Laurence E. Myers hails from a family deeply involved in the Scranton, Pennsylvania, Jewish community, and he demonstrated that same commitment when he moved to San Francisco. Before assuming the presidency of the San Francisco-based Federation, Larry Myers was president of five Jewish organizations: San Francisco Jewish Community Center, Jewish Home for the Aged, Bureau of the Jewish Education, American Jewish Congress, and Menorah Park. The latter is housing for healthy low income older people, and Mr. Myers was its first president. He is very proud of his contribution to Menorah Park and holds it to be one of the most significant things he's done in the Jewish community. During his Federation presidency, 1986-1988, a demographic study was made of the Bay Area Jewish community, and he become involved in the strategic planning task force that followed the study. He and Mrs. Meyers were co-chairs of the Council of Jewish Federation's annual General Assembly when it was held in San Francisco in 1990.

Jerome I. Braun , Federation president 1979-1980, cites his father's communal leadership in their home town of St. Joseph, Missouri, as his inspiration. While still in high school, Jerry Braun formed a youth group for the National Association for the Advancement of Colored People. Following graduation from Stanford University Law School, he served in the U.S. Army Judge Advocate General Corps in France. Upon moving to San Francisco in 1957, Mr. Braun became active in raising funds for the Federation and developed the reputation as an outstanding fundraiser. As campaign chairman in 1971, he doubled the amount raised the previous year. At the same time there were the demands of his growing legal career-- he was a founding member of the legal firm of Farella, Braun & Martel. In 1967, Mr. Braun received the Federation's Lloyd W. Dinkelspiel Memorial Award for outstanding young leadership, and in 1972- 1974, he served as president of the United Jewish Community Centers. Other involvements have been on the executive committee of the Anti-Defamation League and the UJA national campaign committee. Local board directorships include the Jewish Home for the Aged and the Jewish Family and Children's Service. Others are: Joint Distribution Committee, Western Regional Jewish Welfare Board, regional chairman of UJA Young Leadership campaign, leadership development committee of the Council of Jewish Federations. In the general community, Mr. Braun was active in the United Way Bay Area Crusade's lawyers general council committee, on the Legal Defense Fund of the NAACP, and was honored for his involvement in the Mexican-American Defense and Education Fund. He has taught, written, and lectured in his professional field and has been a leader in Stanford Law Societies.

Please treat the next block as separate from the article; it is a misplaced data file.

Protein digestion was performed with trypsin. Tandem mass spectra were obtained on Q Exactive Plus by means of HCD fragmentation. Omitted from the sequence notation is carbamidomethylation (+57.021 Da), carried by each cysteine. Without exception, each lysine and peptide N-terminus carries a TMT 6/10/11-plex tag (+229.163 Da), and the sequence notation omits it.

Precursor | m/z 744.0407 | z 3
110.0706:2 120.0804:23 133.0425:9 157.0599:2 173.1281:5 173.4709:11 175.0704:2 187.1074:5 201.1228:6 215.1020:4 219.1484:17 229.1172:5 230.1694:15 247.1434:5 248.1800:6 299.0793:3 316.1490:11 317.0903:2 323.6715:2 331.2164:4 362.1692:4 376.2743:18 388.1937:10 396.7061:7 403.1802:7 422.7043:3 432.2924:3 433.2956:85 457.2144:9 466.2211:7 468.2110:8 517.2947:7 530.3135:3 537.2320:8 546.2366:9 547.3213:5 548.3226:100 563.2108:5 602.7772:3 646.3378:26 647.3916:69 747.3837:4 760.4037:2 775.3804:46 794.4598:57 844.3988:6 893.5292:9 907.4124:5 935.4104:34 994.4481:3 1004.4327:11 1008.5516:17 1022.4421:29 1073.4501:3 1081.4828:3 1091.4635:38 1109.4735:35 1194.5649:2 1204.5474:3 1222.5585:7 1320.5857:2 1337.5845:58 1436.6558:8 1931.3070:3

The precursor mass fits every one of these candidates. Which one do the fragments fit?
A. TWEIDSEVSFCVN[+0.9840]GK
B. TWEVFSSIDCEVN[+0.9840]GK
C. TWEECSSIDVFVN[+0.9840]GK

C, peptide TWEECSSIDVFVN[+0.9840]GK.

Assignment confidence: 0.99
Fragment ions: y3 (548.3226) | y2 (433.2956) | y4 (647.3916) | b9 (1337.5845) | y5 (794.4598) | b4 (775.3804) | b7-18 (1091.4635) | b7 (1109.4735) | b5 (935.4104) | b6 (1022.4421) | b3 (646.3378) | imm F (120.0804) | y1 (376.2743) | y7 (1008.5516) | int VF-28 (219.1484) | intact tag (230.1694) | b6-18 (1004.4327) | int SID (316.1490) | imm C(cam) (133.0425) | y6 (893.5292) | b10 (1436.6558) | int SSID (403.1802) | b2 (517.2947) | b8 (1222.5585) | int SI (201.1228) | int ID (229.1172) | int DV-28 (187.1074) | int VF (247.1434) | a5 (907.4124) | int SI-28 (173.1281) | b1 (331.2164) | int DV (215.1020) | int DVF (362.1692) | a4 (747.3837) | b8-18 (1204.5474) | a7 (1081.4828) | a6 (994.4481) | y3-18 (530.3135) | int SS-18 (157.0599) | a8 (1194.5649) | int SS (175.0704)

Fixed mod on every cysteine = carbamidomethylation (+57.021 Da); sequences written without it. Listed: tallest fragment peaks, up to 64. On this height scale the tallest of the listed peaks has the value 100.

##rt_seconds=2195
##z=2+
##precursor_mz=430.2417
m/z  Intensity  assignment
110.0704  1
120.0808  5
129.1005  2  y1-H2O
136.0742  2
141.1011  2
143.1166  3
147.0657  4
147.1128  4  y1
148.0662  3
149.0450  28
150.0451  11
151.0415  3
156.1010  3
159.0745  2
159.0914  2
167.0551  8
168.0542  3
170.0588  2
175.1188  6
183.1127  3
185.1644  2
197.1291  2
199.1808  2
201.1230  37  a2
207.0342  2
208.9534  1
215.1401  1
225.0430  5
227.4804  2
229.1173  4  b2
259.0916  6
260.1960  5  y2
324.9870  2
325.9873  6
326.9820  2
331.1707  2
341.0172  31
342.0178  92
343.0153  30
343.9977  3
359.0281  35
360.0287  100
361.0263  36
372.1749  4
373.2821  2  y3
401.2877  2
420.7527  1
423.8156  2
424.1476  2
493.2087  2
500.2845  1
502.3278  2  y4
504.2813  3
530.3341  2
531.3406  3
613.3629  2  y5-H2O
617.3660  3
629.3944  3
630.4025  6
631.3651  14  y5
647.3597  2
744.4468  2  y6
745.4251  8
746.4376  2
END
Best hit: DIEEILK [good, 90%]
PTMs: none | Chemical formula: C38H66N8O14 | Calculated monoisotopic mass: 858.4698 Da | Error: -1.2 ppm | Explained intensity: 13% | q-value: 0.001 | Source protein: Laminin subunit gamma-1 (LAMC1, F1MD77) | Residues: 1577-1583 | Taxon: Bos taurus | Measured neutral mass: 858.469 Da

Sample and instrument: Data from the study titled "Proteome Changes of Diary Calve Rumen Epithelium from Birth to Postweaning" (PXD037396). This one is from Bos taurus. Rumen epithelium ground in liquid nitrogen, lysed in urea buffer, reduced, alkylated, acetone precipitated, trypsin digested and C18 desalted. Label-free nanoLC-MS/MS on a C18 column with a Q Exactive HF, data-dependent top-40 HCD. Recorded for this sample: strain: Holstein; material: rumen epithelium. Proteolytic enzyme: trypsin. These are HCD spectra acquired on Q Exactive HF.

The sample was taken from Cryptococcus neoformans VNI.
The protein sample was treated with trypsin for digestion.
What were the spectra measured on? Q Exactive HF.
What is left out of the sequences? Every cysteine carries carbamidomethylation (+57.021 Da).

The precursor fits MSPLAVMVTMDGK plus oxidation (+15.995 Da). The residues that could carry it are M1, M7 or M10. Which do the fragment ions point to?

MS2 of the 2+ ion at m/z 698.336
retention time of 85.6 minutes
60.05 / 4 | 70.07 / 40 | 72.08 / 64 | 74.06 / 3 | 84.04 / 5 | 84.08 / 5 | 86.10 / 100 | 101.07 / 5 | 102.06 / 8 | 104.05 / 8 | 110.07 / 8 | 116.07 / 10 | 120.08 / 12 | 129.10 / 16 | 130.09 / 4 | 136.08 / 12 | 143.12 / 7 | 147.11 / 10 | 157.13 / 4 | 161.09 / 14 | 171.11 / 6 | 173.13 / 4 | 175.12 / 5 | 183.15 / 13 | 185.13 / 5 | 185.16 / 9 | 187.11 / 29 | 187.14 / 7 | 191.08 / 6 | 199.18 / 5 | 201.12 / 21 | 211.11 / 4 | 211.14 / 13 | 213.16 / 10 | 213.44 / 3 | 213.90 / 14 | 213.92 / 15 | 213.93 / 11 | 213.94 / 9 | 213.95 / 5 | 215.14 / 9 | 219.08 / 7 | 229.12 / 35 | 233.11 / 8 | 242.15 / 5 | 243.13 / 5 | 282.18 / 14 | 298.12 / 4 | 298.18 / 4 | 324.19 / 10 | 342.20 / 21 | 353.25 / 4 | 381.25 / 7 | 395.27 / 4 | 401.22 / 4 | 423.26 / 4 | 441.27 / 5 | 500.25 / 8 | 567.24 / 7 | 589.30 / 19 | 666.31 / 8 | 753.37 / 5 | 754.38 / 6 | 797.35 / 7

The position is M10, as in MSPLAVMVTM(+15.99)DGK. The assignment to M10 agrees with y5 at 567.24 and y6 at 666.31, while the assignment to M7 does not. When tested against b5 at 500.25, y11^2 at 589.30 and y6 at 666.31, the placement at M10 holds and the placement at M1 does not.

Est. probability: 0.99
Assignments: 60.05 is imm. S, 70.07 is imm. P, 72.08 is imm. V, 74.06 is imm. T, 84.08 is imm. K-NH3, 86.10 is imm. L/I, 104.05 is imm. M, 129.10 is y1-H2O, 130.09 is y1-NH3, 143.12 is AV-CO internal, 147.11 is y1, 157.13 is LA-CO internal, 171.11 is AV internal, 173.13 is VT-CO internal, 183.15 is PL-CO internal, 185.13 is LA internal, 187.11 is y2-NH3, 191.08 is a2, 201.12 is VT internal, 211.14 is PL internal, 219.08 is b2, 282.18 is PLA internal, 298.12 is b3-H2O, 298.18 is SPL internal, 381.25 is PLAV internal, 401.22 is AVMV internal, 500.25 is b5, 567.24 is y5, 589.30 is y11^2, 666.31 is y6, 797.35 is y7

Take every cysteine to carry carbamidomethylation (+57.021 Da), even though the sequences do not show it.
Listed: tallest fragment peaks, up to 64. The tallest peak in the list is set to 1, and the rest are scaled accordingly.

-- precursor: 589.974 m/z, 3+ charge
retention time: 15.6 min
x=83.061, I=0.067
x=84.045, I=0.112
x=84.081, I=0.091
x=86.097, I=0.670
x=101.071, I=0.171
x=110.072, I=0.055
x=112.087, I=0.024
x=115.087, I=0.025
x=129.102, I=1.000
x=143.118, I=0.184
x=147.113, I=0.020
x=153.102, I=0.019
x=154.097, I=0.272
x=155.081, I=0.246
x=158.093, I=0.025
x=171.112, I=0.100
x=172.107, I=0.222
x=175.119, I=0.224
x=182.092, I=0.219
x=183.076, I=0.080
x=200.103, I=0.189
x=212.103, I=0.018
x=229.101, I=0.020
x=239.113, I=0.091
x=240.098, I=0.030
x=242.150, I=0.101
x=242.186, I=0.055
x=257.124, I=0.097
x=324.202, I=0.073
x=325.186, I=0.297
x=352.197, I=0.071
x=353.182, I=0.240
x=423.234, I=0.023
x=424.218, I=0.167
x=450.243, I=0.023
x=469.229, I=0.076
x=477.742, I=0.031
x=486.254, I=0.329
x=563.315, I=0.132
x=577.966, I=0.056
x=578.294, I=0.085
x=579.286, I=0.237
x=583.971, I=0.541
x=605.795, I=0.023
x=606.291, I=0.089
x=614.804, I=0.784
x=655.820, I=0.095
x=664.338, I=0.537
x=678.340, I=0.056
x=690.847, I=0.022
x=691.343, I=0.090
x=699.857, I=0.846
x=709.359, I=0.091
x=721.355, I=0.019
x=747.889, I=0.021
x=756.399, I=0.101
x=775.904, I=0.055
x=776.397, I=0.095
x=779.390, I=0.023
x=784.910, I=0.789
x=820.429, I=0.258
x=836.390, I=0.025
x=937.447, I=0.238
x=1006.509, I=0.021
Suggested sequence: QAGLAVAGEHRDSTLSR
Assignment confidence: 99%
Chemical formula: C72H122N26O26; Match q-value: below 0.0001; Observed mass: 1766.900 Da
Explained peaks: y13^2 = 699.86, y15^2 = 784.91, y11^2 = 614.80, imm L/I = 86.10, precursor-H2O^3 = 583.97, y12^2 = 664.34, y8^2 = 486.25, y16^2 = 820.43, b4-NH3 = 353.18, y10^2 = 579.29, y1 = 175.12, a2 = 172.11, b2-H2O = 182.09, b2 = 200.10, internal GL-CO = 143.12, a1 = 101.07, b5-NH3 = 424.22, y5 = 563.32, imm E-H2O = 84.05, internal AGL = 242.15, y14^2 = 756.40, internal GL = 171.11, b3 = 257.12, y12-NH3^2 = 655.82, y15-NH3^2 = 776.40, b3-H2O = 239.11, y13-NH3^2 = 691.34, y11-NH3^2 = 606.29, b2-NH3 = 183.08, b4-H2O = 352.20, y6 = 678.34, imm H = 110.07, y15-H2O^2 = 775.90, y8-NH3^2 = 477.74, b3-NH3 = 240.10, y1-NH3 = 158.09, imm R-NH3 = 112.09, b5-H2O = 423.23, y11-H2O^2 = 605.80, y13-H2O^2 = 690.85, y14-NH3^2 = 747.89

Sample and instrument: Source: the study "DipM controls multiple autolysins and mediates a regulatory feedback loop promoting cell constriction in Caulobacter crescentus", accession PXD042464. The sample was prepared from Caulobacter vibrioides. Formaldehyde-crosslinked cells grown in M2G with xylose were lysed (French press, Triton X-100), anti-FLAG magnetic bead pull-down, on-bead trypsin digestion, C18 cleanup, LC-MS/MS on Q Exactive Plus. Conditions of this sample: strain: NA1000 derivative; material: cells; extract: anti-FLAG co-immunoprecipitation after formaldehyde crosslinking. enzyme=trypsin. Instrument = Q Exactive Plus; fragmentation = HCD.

William J. Lowenberg , A survivor of a number of Nazi death camps, came to San Francisco in 1950. While diligently studying English, he became a real estate agent and now is the head of his own successful real estate firm. He assumed leadership of several Federation agencies prior to becoming Federation president, and his activities extended to the Jewish Board of Governors in Israel and to the United States Holocaust Memorial Council, on which he served as a vice president. Mr. Lowenberg continues his extensive involvement in local and national organizations.

Earl Raab and the JCRC worked closely with other civic organizations having similar interests, such as the Human Rights Commission and the Fair Employment Practices Commission. Mental health was also one of his concerns, and he was president of both the San Francisco and the California Mental Health Associations. The author of numerous books and articles and the recipient of many honors, Earl Raab is director emeritus of Brandeis University's Institute for Jewish Advocacy, a position he took on after retiring from the Jewish Community Relations Council.

Interviews were conducted by Eleanor Glaser of the editorial staff of the Regional Oral History Office at The Bancroft Library. Ms. Glaser has been involved as an editor, correspondent, and publicist. She has undertaken volunteer work for various non-profit organizations, including the Judah Magnes Museum and the Moraga Historical Society. She holds a B.A. in Sociology from the University of Michigan.